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International relations

Orthodox church schism extends Putin's reach in Asia

Russian church creates own Southeast Asian dioceses after split over Ukraine

TOKYO -- A religious power struggle rooted in the Russia-Ukraine conflict is spilling over into Asia.

The conflict pits the Russian Orthodox Church, which has close ties with President Vladimir Putin's government, against the Ecumenical Patriarchate of Constantinople in Istanbul, recognized as the highest authority of what is officially known as the Orthodox Catholic Church.

The Russian church has effectively struck out on its own to open dioceses in Southeast Asia. This comes as Moscow also looks to strengthen its political and economic relations with the region, including by increasing arms exports. A bigger religious presence could help Putin exert more influence across the bloc.

"Four dioceses have been formed as part of the Patriarchal Exarchate in Southeast Asia: the Singaporean, Korean, Thai and Filipino-Vietnamese," Vladimir Legoyda, head of the Russian church's Synodal Department for Church, Society and Media Relations, told reporters in February.

"It has been decided that Metropolitan Sergei of Singapore and Southeast Asia will be the governing archbishop of the Singaporean diocese, and he has also been entrusted with the temporary running of the other three," Legoyda said.

This encroaches on the turf of the Eastern Orthodox Metropolitanate of Hong Kong and Southeast Asia, which is under the Constantinople patriarchate.

The head of the Orthodox Church of Ukraine takes part in an enthronement ceremony at Saint Sophia's Cathedral in Kiev in February. Constantinople has recognized the church's independence.   © Reuters

The simmering feud can be traced to Ukraine, where a pro-U.S. and Europe government established through the political upheaval of 2014 is still technically at war with Russia and is seeking to weaken Moscow's clout within its borders.

To bring the Orthodox Church of Ukraine out from under the Russian Orthodox Church, the Ukrainian government last year filed a request for the church's independence with Ecumenical Patriarch Bartholomew. In January, Bartholomew officially recognized the Ukrainian church's independence.

Bartholomew's decision provoked a fierce backlash from Russia, which continues to claim jurisdiction over Ukraine's Orthodox churches, as it has done for more than 300 years. Putin maintains that Russians and Ukrainians are essentially one people.

Categorically rejecting Bartholomew's decision at a news conference in late 2018, Putin said the patriarch of Constantinople was looking to profit by subjugating the Ukrainian church, with Washington's backing. The Russian Orthodox Church, for its part, declared it was breaking off relations with the Ecumenical Patriarchate of Constantinople.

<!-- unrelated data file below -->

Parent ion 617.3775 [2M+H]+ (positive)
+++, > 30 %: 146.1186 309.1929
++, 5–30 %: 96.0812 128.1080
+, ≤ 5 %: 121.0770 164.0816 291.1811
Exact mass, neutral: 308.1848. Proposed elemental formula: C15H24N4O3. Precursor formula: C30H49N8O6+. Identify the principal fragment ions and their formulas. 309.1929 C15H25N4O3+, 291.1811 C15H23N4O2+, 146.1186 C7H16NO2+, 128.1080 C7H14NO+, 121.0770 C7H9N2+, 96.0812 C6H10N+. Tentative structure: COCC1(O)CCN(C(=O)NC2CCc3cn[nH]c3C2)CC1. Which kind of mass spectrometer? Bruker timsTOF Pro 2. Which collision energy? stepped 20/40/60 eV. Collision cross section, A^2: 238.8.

This is the context in which the Russian church moved to establish the dioceses in Asia. Late in December, the Holy Synod set up a patriarchal exarchate in Southeast Asia, covering Singapore, Vietnam, Indonesia, Cambodia, Laos, Malaysia, Myanmar, the Philippines and Thailand, as well as the Korean Peninsula.

The Russian Church "will now act as if they [Constantinople] do not exist at all," Metropolitan Hilarion, the head of the Russian Synodal Department for External Church Relations, said in a TV interview. "Our purpose is missionary, our task is to educate, we are creating these structures for ministerial care about our flock, there can be no such deterring factors here."

An activist from the Organization of Ukrainian Nationalists holds a banner depicting Metropolitan Onufry, head of the Ukrainian Orthodox Church of the Moscow Patriarchate.   © Reuters

Moscow State Linguistic University professor Roman Silantyev told Russia's Interfax news agency that the church is taking on a major missionary challenge in Asia, given the diversity of the region and its Orthodox communities.

"Parishes in the exarchate differ," Silantyev said. "There are multinational communities with a dominating Russian presence and mononational communities. For example, the majority of our parishioners in the Philippines are local residents."

On the other hand, he stressed that the Russian Orthodox Church is not new to the region. It has been developing its Asian mission for centuries and achieved good results, he said.

Putin himself laid the foundation stone of the Church of the Dormition of the Virgin in Singapore, in a solemn ceremony last November. The church will be built on the grounds of the Russian Cultural Center.

Russian Foreign Minister Sergei Lavrov said, "The construction of a Russian cultural-religious complex in Singapore will give a great boost" to humanitarian relations among the peoples.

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